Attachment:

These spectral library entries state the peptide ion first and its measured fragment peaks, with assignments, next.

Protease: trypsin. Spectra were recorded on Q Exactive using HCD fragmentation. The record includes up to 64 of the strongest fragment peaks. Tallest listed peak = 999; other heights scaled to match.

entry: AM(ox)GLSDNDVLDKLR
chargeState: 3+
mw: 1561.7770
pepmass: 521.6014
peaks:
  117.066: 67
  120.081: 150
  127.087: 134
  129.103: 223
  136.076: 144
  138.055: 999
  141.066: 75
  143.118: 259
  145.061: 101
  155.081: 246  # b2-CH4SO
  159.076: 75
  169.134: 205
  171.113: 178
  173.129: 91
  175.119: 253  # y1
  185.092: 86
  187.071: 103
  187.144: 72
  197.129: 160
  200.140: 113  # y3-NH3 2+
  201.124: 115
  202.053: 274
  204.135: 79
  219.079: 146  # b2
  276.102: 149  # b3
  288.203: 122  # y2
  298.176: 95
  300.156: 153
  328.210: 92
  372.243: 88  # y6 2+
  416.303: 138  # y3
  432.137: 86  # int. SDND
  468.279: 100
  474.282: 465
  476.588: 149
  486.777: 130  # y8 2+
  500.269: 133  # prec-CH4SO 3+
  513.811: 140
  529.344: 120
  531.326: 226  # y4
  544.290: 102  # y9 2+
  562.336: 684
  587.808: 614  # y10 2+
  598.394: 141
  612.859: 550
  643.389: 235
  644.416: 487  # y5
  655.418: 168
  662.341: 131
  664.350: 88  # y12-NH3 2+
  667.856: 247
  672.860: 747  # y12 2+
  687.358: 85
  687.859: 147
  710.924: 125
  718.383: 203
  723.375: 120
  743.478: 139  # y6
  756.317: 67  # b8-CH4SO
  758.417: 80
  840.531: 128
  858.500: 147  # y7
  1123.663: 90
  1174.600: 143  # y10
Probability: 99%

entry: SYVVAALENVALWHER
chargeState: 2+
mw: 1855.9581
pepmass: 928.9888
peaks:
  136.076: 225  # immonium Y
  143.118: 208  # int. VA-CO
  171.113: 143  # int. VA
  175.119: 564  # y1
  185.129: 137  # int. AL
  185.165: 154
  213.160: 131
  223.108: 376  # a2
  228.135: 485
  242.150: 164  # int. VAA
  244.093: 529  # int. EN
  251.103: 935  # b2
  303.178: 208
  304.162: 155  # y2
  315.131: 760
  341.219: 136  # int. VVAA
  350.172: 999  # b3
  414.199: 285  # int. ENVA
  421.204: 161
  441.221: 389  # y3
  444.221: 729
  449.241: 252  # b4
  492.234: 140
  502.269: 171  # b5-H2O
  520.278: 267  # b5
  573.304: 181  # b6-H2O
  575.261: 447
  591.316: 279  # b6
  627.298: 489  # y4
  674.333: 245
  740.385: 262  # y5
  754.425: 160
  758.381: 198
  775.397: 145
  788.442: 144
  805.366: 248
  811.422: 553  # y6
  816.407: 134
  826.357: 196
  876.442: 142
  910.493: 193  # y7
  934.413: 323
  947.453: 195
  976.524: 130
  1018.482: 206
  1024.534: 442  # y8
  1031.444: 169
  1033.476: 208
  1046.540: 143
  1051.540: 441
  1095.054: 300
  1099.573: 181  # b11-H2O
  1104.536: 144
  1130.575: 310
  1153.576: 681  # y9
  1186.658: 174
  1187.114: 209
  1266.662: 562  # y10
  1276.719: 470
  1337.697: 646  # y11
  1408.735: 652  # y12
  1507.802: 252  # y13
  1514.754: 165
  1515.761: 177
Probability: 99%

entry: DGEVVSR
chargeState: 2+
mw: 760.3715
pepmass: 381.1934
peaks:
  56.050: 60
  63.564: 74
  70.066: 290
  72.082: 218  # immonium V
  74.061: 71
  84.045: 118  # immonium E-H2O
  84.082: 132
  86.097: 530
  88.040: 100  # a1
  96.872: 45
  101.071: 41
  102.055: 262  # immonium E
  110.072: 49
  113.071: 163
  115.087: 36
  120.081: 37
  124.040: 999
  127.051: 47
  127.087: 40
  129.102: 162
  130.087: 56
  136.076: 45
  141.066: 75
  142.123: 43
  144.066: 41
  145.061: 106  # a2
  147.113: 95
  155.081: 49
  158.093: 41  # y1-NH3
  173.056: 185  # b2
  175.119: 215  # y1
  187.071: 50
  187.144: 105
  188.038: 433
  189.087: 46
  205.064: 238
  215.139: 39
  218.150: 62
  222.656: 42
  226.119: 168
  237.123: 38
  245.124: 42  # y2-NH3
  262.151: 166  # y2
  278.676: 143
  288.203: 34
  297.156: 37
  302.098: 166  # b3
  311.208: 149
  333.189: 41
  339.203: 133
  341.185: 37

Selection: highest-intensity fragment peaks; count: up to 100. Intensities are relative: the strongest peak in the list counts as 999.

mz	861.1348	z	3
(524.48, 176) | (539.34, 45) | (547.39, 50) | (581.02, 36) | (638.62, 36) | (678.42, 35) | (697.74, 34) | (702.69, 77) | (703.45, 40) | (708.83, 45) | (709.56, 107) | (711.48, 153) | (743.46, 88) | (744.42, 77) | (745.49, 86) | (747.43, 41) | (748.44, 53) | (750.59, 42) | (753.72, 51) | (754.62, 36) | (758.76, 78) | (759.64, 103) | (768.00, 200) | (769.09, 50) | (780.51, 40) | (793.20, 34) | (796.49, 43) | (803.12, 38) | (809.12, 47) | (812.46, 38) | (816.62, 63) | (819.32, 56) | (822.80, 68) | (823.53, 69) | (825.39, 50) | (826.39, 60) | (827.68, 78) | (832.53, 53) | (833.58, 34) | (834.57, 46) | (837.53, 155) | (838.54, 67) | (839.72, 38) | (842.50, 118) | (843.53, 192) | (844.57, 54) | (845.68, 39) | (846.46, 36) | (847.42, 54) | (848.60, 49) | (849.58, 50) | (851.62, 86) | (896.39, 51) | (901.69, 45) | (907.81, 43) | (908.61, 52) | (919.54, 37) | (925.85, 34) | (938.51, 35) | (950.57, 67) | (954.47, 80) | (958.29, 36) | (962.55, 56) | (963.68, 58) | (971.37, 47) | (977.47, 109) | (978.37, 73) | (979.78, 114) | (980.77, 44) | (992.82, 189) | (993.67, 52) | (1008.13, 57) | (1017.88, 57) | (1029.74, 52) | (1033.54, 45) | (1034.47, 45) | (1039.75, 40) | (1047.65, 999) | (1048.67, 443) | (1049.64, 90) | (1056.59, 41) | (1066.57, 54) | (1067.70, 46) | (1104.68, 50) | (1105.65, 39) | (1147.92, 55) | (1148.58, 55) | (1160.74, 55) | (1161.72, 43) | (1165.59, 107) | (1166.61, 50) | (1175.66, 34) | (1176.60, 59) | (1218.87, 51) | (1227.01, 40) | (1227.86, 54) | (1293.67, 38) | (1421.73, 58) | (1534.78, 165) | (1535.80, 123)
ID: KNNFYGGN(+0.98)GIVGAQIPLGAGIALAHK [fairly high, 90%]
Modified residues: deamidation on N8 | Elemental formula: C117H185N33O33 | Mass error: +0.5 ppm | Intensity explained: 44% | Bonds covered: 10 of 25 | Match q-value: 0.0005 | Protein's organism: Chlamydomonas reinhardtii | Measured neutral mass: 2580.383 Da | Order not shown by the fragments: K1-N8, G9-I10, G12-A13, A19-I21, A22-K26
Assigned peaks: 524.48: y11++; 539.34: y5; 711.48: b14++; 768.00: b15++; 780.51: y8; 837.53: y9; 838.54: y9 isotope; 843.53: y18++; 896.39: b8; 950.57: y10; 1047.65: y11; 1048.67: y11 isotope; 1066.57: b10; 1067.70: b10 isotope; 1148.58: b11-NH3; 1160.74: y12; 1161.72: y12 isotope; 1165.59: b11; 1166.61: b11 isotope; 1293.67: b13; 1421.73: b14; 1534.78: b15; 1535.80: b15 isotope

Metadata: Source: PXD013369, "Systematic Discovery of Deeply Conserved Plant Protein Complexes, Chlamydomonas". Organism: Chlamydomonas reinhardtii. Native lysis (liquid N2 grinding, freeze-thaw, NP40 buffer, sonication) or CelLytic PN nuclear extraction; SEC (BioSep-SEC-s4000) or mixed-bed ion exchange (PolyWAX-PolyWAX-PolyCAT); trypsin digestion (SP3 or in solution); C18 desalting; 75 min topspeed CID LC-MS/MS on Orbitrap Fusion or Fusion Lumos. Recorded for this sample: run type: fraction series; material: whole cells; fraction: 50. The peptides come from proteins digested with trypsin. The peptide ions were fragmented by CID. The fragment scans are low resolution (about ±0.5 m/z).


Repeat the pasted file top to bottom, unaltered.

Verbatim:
These spectral library entries state the peptide ion first and its measured fragment peaks, with assignments, next.

Protease: trypsin. Spectra were recorded on Q Exactive using HCD fragmentation. The record includes up to 64 of the strongest fragment peaks. Tallest listed peak = 999; other heights scaled to match.

entry: AM(ox)GLSDNDVLDKLR
chargeState: 3+
mw: 1561.7770
pepmass: 521.6014
peaks:
  117.066: 67
  120.081: 150
  127.087: 134
  129.103: 223
  136.076: 144
  138.055: 999
  141.066: 75
  143.118: 259
  145.061: 101
  155.081: 246  # b2-CH4SO
  159.076: 75
  169.134: 205
  171.113: 178
  173.129: 91
  175.119: 253  # y1
  185.092: 86
  187.071: 103
  187.144: 72
  197.129: 160
  200.140: 113  # y3-NH3 2+
  201.124: 115
  202.053: 274
  204.135: 79
  219.079: 146  # b2
  276.102: 149  # b3
  288.203: 122  # y2
  298.176: 95
  300.156: 153
  328.210: 92
  372.243: 88  # y6 2+
  416.303: 138  # y3
  432.137: 86  # int. SDND
  468.279: 100
  474.282: 465
  476.588: 149
  486.777: 130  # y8 2+
  500.269: 133  # prec-CH4SO 3+
  513.811: 140
  529.344: 120
  531.326: 226  # y4
  544.290: 102  # y9 2+
  562.336: 684
  587.808: 614  # y10 2+
  598.394: 141
  612.859: 550
  643.389: 235
  644.416: 487  # y5
  655.418: 168
  662.341: 131
  664.350: 88  # y12-NH3 2+
  667.856: 247
  672.860: 747  # y12 2+
  687.358: 85
  687.859: 147
  710.924: 125
  718.383: 203
  723.375: 120
  743.478: 139  # y6
  756.317: 67  # b8-CH4SO
  758.417: 80
  840.531: 128
  858.500: 147  # y7
  1123.663: 90
  1174.600: 143  # y10
Probability: 99%

entry: SYVVAALENVALWHER
chargeState: 2+
mw: 1855.9581
pepmass: 928.9888
peaks:
  136.076: 225  # immonium Y
  143.118: 208  # int. VA-CO
  171.113: 143  # int. VA
  175.119: 564  # y1
  185.129: 137  # int. AL
  185.165: 154
  213.160: 131
  223.108: 376  # a2
  228.135: 485
  242.150: 164  # int. VAA
  244.093: 529  # int. EN
  251.103: 935  # b2
  303.178: 208
  304.162: 155  # y2
  315.131: 760
  341.219: 136  # int. VVAA
  350.172: 999  # b3
  414.199: 285  # int. ENVA
  421.204: 161
  441.221: 389  # y3
  444.221: 729
  449.241: 252  # b4
  492.234: 140
  502.269: 171  # b5-H2O
  520.278: 267  # b5
  573.304: 181  # b6-H2O
  575.261: 447
  591.316: 279  # b6
  627.298: 489  # y4
  674.333: 245
  740.385: 262  # y5
  754.425: 160
  758.381: 198
  775.397: 145
  788.442: 144
  805.366: 248
  811.422: 553  # y6
  816.407: 134
  826.357: 196
  876.442: 142
  910.493: 193  # y7
  934.413: 323
  947.453: 195
  976.524: 130
  1018.482: 206
  1024.534: 442  # y8
  1031.444: 169
  1033.476: 208
  1046.540: 143
  1051.540: 441
  1095.054: 300
  1099.573: 181  # b11-H2O
  1104.536: 144
  1130.575: 310
  1153.576: 681  # y9
  1186.658: 174
  1187.114: 209
  1266.662: 562  # y10
  1276.719: 470
  1337.697: 646  # y11
  1408.735: 652  # y12
  1507.802: 252  # y13
  1514.754: 165
  1515.761: 177
Probability: 99%

entry: DGEVVSR
chargeState: 2+
mw: 760.3715
pepmass: 381.1934
peaks:
  56.050: 60
  63.564: 74
  70.066: 290
  72.082: 218  # immonium V
  74.061: 71
  84.045: 118  # immonium E-H2O
  84.082: 132
  86.097: 530
  88.040: 100  # a1
  96.872: 45
  101.071: 41
  102.055: 262  # immonium E
  110.072: 49
  113.071: 163
  115.087: 36
  120.081: 37
  124.040: 999
  127.051: 47
  127.087: 40
  129.102: 162
  130.087: 56
  136.076: 45
  141.066: 75
  142.123: 43
  144.066: 41
  145.061: 106  # a2
  147.113: 95
  155.081: 49
  158.093: 41  # y1-NH3
  173.056: 185  # b2
  175.119: 215  # y1
  187.071: 50
  187.144: 105
  188.038: 433
  189.087: 46
  205.064: 238
  215.139: 39
  218.150: 62
  222.656: 42
  226.119: 168
  237.123: 38
  245.124: 42  # y2-NH3
  262.151: 166  # y2
  278.676: 143
  288.203: 34
  297.156: 37
  302.098: 166  # b3
  311.208: 149
  333.189: 41
  339.203: 133
  341.185: 37

Selection: highest-intensity fragment peaks; count: up to 100. Intensities are relative: the strongest peak in the list counts as 999.

mz	861.1348	z	3
(524.48, 176) | (539.34, 45) | (547.39, 50) | (581.02, 36) | (638.62, 36) | (678.42, 35) | (697.74, 34) | (702.69, 77) | (703.45, 40) | (708.83, 45) | (709.56, 107) | (711.48, 153) | (743.46, 88) | (744.42, 77) | (745.49, 86) | (747.43, 41) | (748.44, 53) | (750.59, 42) | (753.72, 51) | (754.62, 36) | (758.76, 78) | (759.64, 103) | (768.00, 200) | (769.09, 50) | (780.51, 40) | (793.20, 34) | (796.49, 43) | (803.12, 38) | (809.12, 47) | (812.46, 38) | (816.62, 63) | (819.32, 56) | (822.80, 68) | (823.53, 69) | (825.39, 50) | (826.39, 60) | (827.68, 78) | (832.53, 53) | (833.58, 34) | (834.57, 46) | (837.53, 155) | (838.54, 67) | (839.72, 38) | (842.50, 118) | (843.53, 192) | (844.57, 54) | (845.68, 39) | (846.46, 36) | (847.42, 54) | (848.60, 49) | (849.58, 50) | (851.62, 86) | (896.39, 51) | (901.69, 45) | (907.81, 43) | (908.61, 52) | (919.54, 37) | (925.85, 34) | (938.51, 35) | (950.57, 67) | (954.47, 80) | (958.29, 36) | (962.55, 56) | (963.68, 58) | (971.37, 47) | (977.47, 109) | (978.37, 73) | (979.78, 114) | (980.77, 44) | (992.82, 189) | (993.67, 52) | (1008.13, 57) | (1017.88, 57) | (1029.74, 52) | (1033.54, 45) | (1034.47, 45) | (1039.75, 40) | (1047.65, 999) | (1048.67, 443) | (1049.64, 90) | (1056.59, 41) | (1066.57, 54) | (1067.70, 46) | (1104.68, 50) | (1105.65, 39) | (1147.92, 55) | (1148.58, 55) | (1160.74, 55) | (1161.72, 43) | (1165.59, 107) | (1166.61, 50) | (1175.66, 34) | (1176.60, 59) | (1218.87, 51) | (1227.01, 40) | (1227.86, 54) | (1293.67, 38) | (1421.73, 58) | (1534.78, 165) | (1535.80, 123)
ID: KNNFYGGN(+0.98)GIVGAQIPLGAGIALAHK [fairly high, 90%]
Modified residues: deamidation on N8 | Elemental formula: C117H185N33O33 | Mass error: +0.5 ppm | Intensity explained: 44% | Bonds covered: 10 of 25 | Match q-value: 0.0005 | Protein's organism: Chlamydomonas reinhardtii | Measured neutral mass: 2580.383 Da | Order not shown by the fragments: K1-N8, G9-I10, G12-A13, A19-I21, A22-K26
Assigned peaks: 524.48: y11++; 539.34: y5; 711.48: b14++; 768.00: b15++; 780.51: y8; 837.53: y9; 838.54: y9 isotope; 843.53: y18++; 896.39: b8; 950.57: y10; 1047.65: y11; 1048.67: y11 isotope; 1066.57: b10; 1067.70: b10 isotope; 1148.58: b11-NH3; 1160.74: y12; 1161.72: y12 isotope; 1165.59: b11; 1166.61: b11 isotope; 1293.67: b13; 1421.73: b14; 1534.78: b15; 1535.80: b15 isotope

Metadata: Source: PXD013369, "Systematic Discovery of Deeply Conserved Plant Protein Complexes, Chlamydomonas". Organism: Chlamydomonas reinhardtii. Native lysis (liquid N2 grinding, freeze-thaw, NP40 buffer, sonication) or CelLytic PN nuclear extraction; SEC (BioSep-SEC-s4000) or mixed-bed ion exchange (PolyWAX-PolyWAX-PolyCAT); trypsin digestion (SP3 or in solution); C18 desalting; 75 min topspeed CID LC-MS/MS on Orbitrap Fusion or Fusion Lumos. Recorded for this sample: run type: fraction series; material: whole cells; fraction: 50. The peptides come from proteins digested with trypsin. The peptide ions were fragmented by CID. The fragment scans are low resolution (about ±0.5 m/z).